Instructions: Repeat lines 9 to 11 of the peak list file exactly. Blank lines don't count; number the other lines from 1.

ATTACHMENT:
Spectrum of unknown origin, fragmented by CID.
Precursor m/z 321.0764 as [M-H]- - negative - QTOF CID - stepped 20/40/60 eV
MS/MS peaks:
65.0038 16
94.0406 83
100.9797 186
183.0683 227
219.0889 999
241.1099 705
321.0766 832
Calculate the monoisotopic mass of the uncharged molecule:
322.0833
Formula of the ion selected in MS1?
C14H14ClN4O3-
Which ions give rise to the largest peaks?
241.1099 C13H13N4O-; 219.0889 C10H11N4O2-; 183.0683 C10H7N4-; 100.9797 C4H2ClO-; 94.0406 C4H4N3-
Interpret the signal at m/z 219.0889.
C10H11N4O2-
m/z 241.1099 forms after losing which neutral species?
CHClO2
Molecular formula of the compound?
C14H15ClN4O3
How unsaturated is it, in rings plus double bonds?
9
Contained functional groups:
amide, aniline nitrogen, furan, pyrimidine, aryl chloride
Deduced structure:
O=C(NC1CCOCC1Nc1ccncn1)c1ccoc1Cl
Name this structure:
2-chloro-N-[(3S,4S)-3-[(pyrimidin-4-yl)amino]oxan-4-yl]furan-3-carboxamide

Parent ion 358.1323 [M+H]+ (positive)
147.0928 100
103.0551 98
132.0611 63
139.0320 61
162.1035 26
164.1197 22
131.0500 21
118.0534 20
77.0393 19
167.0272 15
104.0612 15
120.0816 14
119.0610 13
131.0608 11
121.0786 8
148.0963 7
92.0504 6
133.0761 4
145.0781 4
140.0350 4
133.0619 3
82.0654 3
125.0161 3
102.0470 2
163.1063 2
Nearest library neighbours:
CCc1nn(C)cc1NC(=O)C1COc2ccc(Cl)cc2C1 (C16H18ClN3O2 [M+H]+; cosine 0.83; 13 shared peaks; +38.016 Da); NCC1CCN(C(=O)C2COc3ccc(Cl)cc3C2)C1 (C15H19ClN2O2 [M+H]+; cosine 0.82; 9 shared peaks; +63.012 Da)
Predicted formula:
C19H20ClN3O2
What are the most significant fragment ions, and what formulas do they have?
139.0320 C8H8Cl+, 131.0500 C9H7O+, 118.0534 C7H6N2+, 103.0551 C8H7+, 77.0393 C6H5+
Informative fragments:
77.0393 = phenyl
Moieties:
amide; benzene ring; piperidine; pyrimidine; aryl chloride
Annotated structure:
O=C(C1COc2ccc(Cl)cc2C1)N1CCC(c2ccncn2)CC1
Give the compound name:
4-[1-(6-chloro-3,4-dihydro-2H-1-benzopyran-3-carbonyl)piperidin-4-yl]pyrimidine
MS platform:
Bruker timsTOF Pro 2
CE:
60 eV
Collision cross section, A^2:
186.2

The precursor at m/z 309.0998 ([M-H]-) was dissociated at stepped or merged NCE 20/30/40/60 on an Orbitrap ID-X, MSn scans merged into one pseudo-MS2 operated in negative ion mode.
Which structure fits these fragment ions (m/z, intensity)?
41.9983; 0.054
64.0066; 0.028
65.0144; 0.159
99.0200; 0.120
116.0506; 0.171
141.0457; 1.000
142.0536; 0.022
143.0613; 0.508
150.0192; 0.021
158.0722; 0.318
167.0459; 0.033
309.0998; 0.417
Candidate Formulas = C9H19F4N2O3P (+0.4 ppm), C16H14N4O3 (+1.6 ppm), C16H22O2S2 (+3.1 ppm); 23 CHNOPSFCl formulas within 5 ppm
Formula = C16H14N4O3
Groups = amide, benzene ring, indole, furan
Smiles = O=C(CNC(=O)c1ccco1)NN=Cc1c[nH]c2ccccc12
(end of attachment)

241.1099 705
321.0766 832
Calculate the monoisotopic mass of the uncharged molecule: